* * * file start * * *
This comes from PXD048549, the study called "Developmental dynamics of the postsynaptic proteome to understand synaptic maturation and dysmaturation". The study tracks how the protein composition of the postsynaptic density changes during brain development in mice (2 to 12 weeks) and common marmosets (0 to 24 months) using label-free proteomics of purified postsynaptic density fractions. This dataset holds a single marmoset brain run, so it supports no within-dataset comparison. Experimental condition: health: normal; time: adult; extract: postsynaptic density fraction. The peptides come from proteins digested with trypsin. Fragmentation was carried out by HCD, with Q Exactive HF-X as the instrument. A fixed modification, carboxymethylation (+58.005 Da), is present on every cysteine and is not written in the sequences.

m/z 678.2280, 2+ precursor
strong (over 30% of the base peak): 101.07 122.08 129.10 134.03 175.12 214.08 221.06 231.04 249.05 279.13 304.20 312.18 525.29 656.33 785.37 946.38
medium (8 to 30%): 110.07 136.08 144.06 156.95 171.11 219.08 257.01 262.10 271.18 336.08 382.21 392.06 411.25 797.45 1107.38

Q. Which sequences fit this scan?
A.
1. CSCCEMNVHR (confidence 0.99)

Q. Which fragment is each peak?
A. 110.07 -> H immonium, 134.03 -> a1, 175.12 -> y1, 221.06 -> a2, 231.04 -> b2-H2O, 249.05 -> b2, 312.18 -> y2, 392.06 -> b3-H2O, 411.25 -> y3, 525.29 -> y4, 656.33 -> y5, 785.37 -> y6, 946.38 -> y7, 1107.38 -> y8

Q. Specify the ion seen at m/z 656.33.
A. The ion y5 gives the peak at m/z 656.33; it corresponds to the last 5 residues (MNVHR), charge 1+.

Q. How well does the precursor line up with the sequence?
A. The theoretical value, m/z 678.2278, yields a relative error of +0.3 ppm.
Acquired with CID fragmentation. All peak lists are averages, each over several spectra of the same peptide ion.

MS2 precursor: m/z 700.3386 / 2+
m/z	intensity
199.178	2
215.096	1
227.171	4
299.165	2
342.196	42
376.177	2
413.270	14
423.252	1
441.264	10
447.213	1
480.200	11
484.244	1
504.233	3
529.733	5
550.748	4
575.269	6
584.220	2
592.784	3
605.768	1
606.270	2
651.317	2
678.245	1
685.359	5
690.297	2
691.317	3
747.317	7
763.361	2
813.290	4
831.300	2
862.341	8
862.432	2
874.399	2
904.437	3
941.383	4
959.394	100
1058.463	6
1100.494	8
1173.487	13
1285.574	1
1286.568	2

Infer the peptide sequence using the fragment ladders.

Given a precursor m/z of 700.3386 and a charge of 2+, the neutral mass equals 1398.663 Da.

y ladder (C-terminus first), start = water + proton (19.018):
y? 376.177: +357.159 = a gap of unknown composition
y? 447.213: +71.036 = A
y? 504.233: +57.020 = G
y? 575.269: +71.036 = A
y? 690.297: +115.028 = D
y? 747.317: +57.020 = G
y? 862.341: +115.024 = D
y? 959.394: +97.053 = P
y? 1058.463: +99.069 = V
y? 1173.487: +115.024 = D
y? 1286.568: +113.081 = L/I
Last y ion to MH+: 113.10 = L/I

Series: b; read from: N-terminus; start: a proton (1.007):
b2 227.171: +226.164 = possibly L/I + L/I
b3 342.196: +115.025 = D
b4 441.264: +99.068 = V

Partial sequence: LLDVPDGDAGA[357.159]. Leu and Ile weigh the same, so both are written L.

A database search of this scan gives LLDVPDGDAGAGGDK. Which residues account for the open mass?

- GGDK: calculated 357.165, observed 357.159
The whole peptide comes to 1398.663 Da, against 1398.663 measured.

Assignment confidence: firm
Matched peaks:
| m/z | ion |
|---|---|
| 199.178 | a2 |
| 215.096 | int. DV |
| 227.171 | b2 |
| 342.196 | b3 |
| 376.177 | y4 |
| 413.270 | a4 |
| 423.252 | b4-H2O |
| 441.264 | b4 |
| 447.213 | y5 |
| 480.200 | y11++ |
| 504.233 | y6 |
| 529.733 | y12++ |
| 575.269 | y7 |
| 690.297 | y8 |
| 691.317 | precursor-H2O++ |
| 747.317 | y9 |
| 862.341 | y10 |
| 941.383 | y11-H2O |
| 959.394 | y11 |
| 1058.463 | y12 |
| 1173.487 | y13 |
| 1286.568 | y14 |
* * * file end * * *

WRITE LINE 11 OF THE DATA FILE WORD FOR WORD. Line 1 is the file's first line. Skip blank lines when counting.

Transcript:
A. The ion y5 gives the peak at m/z 656.33; it corresponds to the last 5 residues (MNVHR), charge 1+.